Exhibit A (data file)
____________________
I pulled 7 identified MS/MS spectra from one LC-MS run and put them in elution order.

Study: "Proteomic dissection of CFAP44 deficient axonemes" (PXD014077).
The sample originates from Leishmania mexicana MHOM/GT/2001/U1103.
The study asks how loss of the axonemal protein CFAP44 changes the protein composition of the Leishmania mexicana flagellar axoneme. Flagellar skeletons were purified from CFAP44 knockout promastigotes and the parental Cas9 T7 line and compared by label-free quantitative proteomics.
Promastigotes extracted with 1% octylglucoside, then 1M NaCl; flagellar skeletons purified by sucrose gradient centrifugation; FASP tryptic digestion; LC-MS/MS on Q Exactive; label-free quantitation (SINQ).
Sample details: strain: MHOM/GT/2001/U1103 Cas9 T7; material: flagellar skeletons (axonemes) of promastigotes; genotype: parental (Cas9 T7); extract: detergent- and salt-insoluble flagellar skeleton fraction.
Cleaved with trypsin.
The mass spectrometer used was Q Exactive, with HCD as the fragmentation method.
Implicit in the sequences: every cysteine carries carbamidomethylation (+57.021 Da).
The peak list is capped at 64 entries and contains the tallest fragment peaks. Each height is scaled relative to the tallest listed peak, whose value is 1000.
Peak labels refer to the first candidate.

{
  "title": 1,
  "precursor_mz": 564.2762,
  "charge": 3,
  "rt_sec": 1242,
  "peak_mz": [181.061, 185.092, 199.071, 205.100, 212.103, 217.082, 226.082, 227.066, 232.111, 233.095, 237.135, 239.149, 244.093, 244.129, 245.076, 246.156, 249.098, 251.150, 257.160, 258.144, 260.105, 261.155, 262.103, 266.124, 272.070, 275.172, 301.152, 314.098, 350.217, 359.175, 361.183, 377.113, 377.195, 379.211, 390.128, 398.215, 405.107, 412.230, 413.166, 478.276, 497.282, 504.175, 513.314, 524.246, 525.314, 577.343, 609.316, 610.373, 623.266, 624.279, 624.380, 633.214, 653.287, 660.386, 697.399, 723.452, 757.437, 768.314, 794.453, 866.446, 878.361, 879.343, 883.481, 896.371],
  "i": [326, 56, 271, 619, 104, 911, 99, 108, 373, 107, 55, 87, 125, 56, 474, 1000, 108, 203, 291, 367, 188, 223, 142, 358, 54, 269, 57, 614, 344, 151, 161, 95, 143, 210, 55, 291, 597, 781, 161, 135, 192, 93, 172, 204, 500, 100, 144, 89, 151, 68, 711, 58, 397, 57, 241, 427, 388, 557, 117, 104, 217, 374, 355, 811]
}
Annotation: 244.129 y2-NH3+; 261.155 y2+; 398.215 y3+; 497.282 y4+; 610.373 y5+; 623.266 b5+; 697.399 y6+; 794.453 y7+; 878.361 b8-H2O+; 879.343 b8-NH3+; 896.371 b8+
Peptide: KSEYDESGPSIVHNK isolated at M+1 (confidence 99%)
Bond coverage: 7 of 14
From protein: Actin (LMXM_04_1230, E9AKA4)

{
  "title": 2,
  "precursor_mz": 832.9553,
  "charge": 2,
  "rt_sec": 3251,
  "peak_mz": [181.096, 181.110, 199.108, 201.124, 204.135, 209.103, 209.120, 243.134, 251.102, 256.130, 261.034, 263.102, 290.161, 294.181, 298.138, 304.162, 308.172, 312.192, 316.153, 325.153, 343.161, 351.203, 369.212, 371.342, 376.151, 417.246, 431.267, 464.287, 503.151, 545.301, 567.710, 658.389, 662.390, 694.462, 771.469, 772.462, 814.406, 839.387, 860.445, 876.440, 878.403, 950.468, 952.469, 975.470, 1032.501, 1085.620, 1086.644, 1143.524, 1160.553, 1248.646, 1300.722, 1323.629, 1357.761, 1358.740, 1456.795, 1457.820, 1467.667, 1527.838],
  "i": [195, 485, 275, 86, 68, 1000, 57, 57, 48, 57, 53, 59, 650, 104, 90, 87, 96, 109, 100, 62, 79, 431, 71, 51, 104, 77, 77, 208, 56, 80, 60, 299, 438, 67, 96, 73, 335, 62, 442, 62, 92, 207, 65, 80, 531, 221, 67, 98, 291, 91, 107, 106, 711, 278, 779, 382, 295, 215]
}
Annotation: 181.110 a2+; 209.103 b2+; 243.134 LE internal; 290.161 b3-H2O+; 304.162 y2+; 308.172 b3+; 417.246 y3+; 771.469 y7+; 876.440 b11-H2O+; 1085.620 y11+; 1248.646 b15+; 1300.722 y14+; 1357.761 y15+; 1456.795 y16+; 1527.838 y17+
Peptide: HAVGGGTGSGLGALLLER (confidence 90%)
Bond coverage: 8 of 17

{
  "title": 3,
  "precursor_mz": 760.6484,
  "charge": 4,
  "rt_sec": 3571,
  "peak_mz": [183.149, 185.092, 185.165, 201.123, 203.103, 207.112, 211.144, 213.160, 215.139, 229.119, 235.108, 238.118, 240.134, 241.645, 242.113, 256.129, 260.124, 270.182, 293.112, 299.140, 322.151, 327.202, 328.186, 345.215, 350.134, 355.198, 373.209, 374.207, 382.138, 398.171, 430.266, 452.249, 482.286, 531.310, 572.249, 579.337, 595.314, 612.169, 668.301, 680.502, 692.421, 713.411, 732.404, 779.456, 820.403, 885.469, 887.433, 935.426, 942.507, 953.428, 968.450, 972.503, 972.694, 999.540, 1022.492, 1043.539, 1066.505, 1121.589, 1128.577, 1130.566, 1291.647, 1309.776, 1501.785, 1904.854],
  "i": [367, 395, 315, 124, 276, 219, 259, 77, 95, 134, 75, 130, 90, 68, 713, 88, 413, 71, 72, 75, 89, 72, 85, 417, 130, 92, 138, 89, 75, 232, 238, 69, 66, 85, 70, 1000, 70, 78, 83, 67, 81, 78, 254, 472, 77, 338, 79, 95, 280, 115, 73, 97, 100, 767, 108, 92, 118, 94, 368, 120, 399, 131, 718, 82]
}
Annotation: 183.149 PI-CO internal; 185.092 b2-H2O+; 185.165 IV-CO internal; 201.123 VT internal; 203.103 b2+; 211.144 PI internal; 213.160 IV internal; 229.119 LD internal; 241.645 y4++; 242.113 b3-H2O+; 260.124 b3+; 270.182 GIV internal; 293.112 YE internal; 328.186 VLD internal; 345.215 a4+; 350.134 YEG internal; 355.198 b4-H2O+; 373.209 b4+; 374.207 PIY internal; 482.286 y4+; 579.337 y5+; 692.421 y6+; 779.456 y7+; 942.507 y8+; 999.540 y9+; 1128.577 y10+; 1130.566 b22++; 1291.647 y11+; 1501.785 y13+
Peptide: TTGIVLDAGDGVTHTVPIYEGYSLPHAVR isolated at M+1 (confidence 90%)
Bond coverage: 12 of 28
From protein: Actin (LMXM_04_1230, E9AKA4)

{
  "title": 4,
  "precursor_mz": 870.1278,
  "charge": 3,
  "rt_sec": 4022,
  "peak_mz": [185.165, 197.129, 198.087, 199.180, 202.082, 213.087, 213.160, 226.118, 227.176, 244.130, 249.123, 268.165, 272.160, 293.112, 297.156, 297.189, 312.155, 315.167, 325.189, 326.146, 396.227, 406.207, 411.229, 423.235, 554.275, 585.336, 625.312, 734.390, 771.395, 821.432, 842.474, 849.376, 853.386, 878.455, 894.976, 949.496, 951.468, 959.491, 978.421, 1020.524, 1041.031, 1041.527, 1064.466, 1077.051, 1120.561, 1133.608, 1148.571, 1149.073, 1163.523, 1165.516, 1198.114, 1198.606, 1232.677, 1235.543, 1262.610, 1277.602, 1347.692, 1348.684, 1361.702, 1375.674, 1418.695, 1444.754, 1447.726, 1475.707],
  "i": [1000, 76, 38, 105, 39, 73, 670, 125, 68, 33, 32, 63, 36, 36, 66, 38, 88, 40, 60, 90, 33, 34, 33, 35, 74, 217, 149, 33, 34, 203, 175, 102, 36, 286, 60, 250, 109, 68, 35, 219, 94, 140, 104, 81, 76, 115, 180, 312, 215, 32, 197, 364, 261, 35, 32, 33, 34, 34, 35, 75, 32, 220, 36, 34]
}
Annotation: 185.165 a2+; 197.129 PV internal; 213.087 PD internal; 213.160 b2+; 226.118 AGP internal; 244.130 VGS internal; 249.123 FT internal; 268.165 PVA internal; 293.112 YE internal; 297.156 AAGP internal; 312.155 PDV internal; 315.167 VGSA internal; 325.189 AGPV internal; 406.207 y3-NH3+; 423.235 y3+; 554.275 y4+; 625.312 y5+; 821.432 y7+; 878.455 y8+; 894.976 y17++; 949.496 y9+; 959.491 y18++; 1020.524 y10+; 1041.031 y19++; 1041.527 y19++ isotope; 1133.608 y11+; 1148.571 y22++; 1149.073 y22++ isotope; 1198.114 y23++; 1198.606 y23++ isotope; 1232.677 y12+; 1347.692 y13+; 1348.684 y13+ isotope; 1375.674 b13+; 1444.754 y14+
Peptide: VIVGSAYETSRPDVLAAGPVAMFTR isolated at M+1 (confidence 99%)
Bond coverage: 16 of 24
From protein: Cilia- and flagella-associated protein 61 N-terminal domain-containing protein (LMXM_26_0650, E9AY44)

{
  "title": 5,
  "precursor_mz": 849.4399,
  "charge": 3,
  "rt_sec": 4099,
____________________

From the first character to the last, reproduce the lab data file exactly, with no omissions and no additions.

I pulled 7 identified MS/MS spectra from one LC-MS run and put them in elution order.

Study: "Proteomic dissection of CFAP44 deficient axonemes" (PXD014077).
The sample originates from Leishmania mexicana MHOM/GT/2001/U1103.
The study asks how loss of the axonemal protein CFAP44 changes the protein composition of the Leishmania mexicana flagellar axoneme. Flagellar skeletons were purified from CFAP44 knockout promastigotes and the parental Cas9 T7 line and compared by label-free quantitative proteomics.
Promastigotes extracted with 1% octylglucoside, then 1M NaCl; flagellar skeletons purified by sucrose gradient centrifugation; FASP tryptic digestion; LC-MS/MS on Q Exactive; label-free quantitation (SINQ).
Sample details: strain: MHOM/GT/2001/U1103 Cas9 T7; material: flagellar skeletons (axonemes) of promastigotes; genotype: parental (Cas9 T7); extract: detergent- and salt-insoluble flagellar skeleton fraction.
Cleaved with trypsin.
The mass spectrometer used was Q Exactive, with HCD as the fragmentation method.
Implicit in the sequences: every cysteine carries carbamidomethylation (+57.021 Da).
The peak list is capped at 64 entries and contains the tallest fragment peaks. Each height is scaled relative to the tallest listed peak, whose value is 1000.
Peak labels refer to the first candidate.

{
  "title": 1,
  "precursor_mz": 564.2762,
  "charge": 3,
  "rt_sec": 1242,
  "peak_mz": [181.061, 185.092, 199.071, 205.100, 212.103, 217.082, 226.082, 227.066, 232.111, 233.095, 237.135, 239.149, 244.093, 244.129, 245.076, 246.156, 249.098, 251.150, 257.160, 258.144, 260.105, 261.155, 262.103, 266.124, 272.070, 275.172, 301.152, 314.098, 350.217, 359.175, 361.183, 377.113, 377.195, 379.211, 390.128, 398.215, 405.107, 412.230, 413.166, 478.276, 497.282, 504.175, 513.314, 524.246, 525.314, 577.343, 609.316, 610.373, 623.266, 624.279, 624.380, 633.214, 653.287, 660.386, 697.399, 723.452, 757.437, 768.314, 794.453, 866.446, 878.361, 879.343, 883.481, 896.371],
  "i": [326, 56, 271, 619, 104, 911, 99, 108, 373, 107, 55, 87, 125, 56, 474, 1000, 108, 203, 291, 367, 188, 223, 142, 358, 54, 269, 57, 614, 344, 151, 161, 95, 143, 210, 55, 291, 597, 781, 161, 135, 192, 93, 172, 204, 500, 100, 144, 89, 151, 68, 711, 58, 397, 57, 241, 427, 388, 557, 117, 104, 217, 374, 355, 811]
}
Annotation: 244.129 y2-NH3+; 261.155 y2+; 398.215 y3+; 497.282 y4+; 610.373 y5+; 623.266 b5+; 697.399 y6+; 794.453 y7+; 878.361 b8-H2O+; 879.343 b8-NH3+; 896.371 b8+
Peptide: KSEYDESGPSIVHNK isolated at M+1 (confidence 99%)
Bond coverage: 7 of 14
From protein: Actin (LMXM_04_1230, E9AKA4)

{
  "title": 2,
  "precursor_mz": 832.9553,
  "charge": 2,
  "rt_sec": 3251,
  "peak_mz": [181.096, 181.110, 199.108, 201.124, 204.135, 209.103, 209.120, 243.134, 251.102, 256.130, 261.034, 263.102, 290.161, 294.181, 298.138, 304.162, 308.172, 312.192, 316.153, 325.153, 343.161, 351.203, 369.212, 371.342, 376.151, 417.246, 431.267, 464.287, 503.151, 545.301, 567.710, 658.389, 662.390, 694.462, 771.469, 772.462, 814.406, 839.387, 860.445, 876.440, 878.403, 950.468, 952.469, 975.470, 1032.501, 1085.620, 1086.644, 1143.524, 1160.553, 1248.646, 1300.722, 1323.629, 1357.761, 1358.740, 1456.795, 1457.820, 1467.667, 1527.838],
  "i": [195, 485, 275, 86, 68, 1000, 57, 57, 48, 57, 53, 59, 650, 104, 90, 87, 96, 109, 100, 62, 79, 431, 71, 51, 104, 77, 77, 208, 56, 80, 60, 299, 438, 67, 96, 73, 335, 62, 442, 62, 92, 207, 65, 80, 531, 221, 67, 98, 291, 91, 107, 106, 711, 278, 779, 382, 295, 215]
}
Annotation: 181.110 a2+; 209.103 b2+; 243.134 LE internal; 290.161 b3-H2O+; 304.162 y2+; 308.172 b3+; 417.246 y3+; 771.469 y7+; 876.440 b11-H2O+; 1085.620 y11+; 1248.646 b15+; 1300.722 y14+; 1357.761 y15+; 1456.795 y16+; 1527.838 y17+
Peptide: HAVGGGTGSGLGALLLER (confidence 90%)
Bond coverage: 8 of 17

{
  "title": 3,
  "precursor_mz": 760.6484,
  "charge": 4,
  "rt_sec": 3571,
  "peak_mz": [183.149, 185.092, 185.165, 201.123, 203.103, 207.112, 211.144, 213.160, 215.139, 229.119, 235.108, 238.118, 240.134, 241.645, 242.113, 256.129, 260.124, 270.182, 293.112, 299.140, 322.151, 327.202, 328.186, 345.215, 350.134, 355.198, 373.209, 374.207, 382.138, 398.171, 430.266, 452.249, 482.286, 531.310, 572.249, 579.337, 595.314, 612.169, 668.301, 680.502, 692.421, 713.411, 732.404, 779.456, 820.403, 885.469, 887.433, 935.426, 942.507, 953.428, 968.450, 972.503, 972.694, 999.540, 1022.492, 1043.539, 1066.505, 1121.589, 1128.577, 1130.566, 1291.647, 1309.776, 1501.785, 1904.854],
  "i": [367, 395, 315, 124, 276, 219, 259, 77, 95, 134, 75, 130, 90, 68, 713, 88, 413, 71, 72, 75, 89, 72, 85, 417, 130, 92, 138, 89, 75, 232, 238, 69, 66, 85, 70, 1000, 70, 78, 83, 67, 81, 78, 254, 472, 77, 338, 79, 95, 280, 115, 73, 97, 100, 767, 108, 92, 118, 94, 368, 120, 399, 131, 718, 82]
}
Annotation: 183.149 PI-CO internal; 185.092 b2-H2O+; 185.165 IV-CO internal; 201.123 VT internal; 203.103 b2+; 211.144 PI internal; 213.160 IV internal; 229.119 LD internal; 241.645 y4++; 242.113 b3-H2O+; 260.124 b3+; 270.182 GIV internal; 293.112 YE internal; 328.186 VLD internal; 345.215 a4+; 350.134 YEG internal; 355.198 b4-H2O+; 373.209 b4+; 374.207 PIY internal; 482.286 y4+; 579.337 y5+; 692.421 y6+; 779.456 y7+; 942.507 y8+; 999.540 y9+; 1128.577 y10+; 1130.566 b22++; 1291.647 y11+; 1501.785 y13+
Peptide: TTGIVLDAGDGVTHTVPIYEGYSLPHAVR isolated at M+1 (confidence 90%)
Bond coverage: 12 of 28
From protein: Actin (LMXM_04_1230, E9AKA4)

{
  "title": 4,
  "precursor_mz": 870.1278,
  "charge": 3,
  "rt_sec": 4022,
  "peak_mz": [185.165, 197.129, 198.087, 199.180, 202.082, 213.087, 213.160, 226.118, 227.176, 244.130, 249.123, 268.165, 272.160, 293.112, 297.156, 297.189, 312.155, 315.167, 325.189, 326.146, 396.227, 406.207, 411.229, 423.235, 554.275, 585.336, 625.312, 734.390, 771.395, 821.432, 842.474, 849.376, 853.386, 878.455, 894.976, 949.496, 951.468, 959.491, 978.421, 1020.524, 1041.031, 1041.527, 1064.466, 1077.051, 1120.561, 1133.608, 1148.571, 1149.073, 1163.523, 1165.516, 1198.114, 1198.606, 1232.677, 1235.543, 1262.610, 1277.602, 1347.692, 1348.684, 1361.702, 1375.674, 1418.695, 1444.754, 1447.726, 1475.707],
  "i": [1000, 76, 38, 105, 39, 73, 670, 125, 68, 33, 32, 63, 36, 36, 66, 38, 88, 40, 60, 90, 33, 34, 33, 35, 74, 217, 149, 33, 34, 203, 175, 102, 36, 286, 60, 250, 109, 68, 35, 219, 94, 140, 104, 81, 76, 115, 180, 312, 215, 32, 197, 364, 261, 35, 32, 33, 34, 34, 35, 75, 32, 220, 36, 34]
}
Annotation: 185.165 a2+; 197.129 PV internal; 213.087 PD internal; 213.160 b2+; 226.118 AGP internal; 244.130 VGS internal; 249.123 FT internal; 268.165 PVA internal; 293.112 YE internal; 297.156 AAGP internal; 312.155 PDV internal; 315.167 VGSA internal; 325.189 AGPV internal; 406.207 y3-NH3+; 423.235 y3+; 554.275 y4+; 625.312 y5+; 821.432 y7+; 878.455 y8+; 894.976 y17++; 949.496 y9+; 959.491 y18++; 1020.524 y10+; 1041.031 y19++; 1041.527 y19++ isotope; 1133.608 y11+; 1148.571 y22++; 1149.073 y22++ isotope; 1198.114 y23++; 1198.606 y23++ isotope; 1232.677 y12+; 1347.692 y13+; 1348.684 y13+ isotope; 1375.674 b13+; 1444.754 y14+
Peptide: VIVGSAYETSRPDVLAAGPVAMFTR isolated at M+1 (confidence 99%)
Bond coverage: 16 of 24
From protein: Cilia- and flagella-associated protein 61 N-terminal domain-containing protein (LMXM_26_0650, E9AY44)

{
  "title": 5,
  "precursor_mz": 849.4399,
  "charge": 3,
  "rt_sec": 4099,